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Epicureans expelled from Rome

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Roberto Bompiani, Roman feast
Roberto Bompiani, Roman Feast

The Romans expelled Alcæus and Philiscus out of the City, because they taught the young men many dishonest pleasures.

The Epicureans were expelled either in 173 or 154 BCE. They were both probably Greek and were an undesirable element in Roman society. At that time, the authorities often used expulsion (relegatio) as a form of removing unwanted foreigners from the city.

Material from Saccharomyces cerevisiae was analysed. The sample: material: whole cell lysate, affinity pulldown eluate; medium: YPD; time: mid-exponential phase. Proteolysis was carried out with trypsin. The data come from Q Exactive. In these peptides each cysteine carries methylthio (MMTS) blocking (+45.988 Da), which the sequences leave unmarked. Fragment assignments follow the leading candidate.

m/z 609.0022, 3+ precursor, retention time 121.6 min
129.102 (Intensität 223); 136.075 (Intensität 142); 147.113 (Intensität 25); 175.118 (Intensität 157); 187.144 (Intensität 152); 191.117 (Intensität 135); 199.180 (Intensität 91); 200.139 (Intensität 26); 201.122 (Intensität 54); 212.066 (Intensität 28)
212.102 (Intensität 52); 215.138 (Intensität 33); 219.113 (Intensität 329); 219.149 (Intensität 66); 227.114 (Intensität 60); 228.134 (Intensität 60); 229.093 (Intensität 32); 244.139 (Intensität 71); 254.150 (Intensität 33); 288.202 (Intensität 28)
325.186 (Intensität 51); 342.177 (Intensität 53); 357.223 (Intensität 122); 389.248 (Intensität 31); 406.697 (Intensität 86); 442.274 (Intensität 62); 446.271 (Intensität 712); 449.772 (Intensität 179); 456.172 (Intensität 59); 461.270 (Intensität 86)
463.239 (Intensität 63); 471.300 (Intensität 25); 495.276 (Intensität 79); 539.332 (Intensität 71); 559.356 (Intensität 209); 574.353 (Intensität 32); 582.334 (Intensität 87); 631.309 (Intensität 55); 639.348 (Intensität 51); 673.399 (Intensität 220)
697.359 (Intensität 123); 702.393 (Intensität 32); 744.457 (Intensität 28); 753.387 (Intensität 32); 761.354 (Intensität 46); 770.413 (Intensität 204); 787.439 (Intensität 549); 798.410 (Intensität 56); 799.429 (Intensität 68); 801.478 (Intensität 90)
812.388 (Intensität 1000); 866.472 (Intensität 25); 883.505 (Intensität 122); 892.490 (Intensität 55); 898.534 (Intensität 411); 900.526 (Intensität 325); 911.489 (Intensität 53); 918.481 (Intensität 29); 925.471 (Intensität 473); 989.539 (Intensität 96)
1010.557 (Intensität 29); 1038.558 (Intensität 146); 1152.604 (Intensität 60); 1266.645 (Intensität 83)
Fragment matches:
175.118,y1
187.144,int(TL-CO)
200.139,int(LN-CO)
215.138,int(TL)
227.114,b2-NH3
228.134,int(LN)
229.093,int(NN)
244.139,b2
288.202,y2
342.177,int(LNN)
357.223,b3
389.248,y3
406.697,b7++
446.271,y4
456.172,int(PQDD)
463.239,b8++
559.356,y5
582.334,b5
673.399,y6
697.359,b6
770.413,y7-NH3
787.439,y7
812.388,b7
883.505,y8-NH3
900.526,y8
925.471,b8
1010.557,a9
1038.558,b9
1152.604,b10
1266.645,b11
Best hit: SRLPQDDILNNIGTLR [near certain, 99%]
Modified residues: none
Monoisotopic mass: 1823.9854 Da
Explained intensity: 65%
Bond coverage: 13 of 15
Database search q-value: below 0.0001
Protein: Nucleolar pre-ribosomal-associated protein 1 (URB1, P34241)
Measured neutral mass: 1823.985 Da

A similar fate befell the philosophers Carneades and Diogenes of Seleucia, who were forced to leave Rome in 155 BCE. Probably some of the teachings given by philosophers at that time were not always well received, especially by the Epicureans.

Sources
  • Aelian, Various Histories, XII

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